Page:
I shall not give way. I have only about three minutes left.
There is no evidence to believe that higher income tax would lead to the economic regeneration of Scotland. It is perfectly true that, in the 1970s, the world recession, sparked off by the oil crisis, led to severe problems in certain obsolescent industries. That would have been the case whether there had been an assembly or not.
I shall mention some undeniable facts. In 1986–87 the identical public expenditure per head had a United Kingdom average of £2,057. Public expenditure per head was £1,967 for England and £2,518 for Scotland. That means that £551 more is spent on every person resident in Scotland every year than on each person resident in England.
The Government's policies, in the framework of the existing constitutional arrangements, are beginning to show results. For example, the latest figures of gross domestic product per head and personal disposable income per head show Scotland to rate third among the 11 United Kingdom planning regions, behind only the south-east and East Anglia. Also, average male weekly earnings in Scotland, at £224 in April of this year, are higher than in any part of the United Kingdom, outside the south-east. Unemployment is now firmly on a downward trend, with a fall of 34,000 in the seasonally adjusted figures. The growth of manufacturing productivity in Scotland in recent years has been consistently higher than in the United Kingdom as a whole.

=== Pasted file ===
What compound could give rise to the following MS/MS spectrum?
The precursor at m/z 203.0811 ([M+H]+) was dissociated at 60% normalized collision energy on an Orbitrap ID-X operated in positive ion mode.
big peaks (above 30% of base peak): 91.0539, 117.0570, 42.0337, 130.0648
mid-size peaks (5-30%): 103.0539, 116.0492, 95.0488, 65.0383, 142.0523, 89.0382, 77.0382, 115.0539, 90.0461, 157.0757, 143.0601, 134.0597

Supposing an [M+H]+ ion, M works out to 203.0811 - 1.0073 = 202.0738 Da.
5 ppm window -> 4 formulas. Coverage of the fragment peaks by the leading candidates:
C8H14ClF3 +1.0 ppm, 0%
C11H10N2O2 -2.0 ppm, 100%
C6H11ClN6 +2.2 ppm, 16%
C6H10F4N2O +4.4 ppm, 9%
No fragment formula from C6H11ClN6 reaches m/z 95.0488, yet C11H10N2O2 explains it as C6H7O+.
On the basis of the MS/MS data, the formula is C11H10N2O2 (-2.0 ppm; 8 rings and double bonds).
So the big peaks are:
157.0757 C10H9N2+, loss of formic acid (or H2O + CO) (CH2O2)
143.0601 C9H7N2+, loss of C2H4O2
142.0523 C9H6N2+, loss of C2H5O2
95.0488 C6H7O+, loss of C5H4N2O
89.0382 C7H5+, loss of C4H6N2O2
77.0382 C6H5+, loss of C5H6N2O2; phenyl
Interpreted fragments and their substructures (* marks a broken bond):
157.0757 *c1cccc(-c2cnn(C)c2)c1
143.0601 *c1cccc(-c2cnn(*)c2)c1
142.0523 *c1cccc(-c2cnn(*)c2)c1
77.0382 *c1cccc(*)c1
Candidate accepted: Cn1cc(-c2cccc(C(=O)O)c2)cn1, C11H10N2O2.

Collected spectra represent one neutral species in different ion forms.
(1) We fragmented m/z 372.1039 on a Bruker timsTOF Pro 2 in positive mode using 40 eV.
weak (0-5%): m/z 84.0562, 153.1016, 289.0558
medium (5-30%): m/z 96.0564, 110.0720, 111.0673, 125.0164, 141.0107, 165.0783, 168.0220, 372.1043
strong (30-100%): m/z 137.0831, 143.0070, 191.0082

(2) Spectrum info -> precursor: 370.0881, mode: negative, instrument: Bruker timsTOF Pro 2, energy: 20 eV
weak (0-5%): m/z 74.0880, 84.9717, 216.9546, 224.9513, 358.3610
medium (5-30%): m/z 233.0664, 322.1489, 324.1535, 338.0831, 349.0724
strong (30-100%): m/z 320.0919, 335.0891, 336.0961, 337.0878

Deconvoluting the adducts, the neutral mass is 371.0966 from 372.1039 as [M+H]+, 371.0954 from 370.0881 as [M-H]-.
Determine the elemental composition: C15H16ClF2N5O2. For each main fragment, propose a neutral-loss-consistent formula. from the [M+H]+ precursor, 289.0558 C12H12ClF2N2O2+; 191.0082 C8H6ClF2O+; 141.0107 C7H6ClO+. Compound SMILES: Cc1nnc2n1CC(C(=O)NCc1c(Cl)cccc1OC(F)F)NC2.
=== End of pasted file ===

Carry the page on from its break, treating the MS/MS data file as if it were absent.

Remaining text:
I do not want to see the role of the Secretary of State or of hon. Members diminished. I do not want to see endless conflict between rival Parliaments, or job losses as a result of a further system of taxation. I ask my hon. Friends to oppose the motion for those reasons.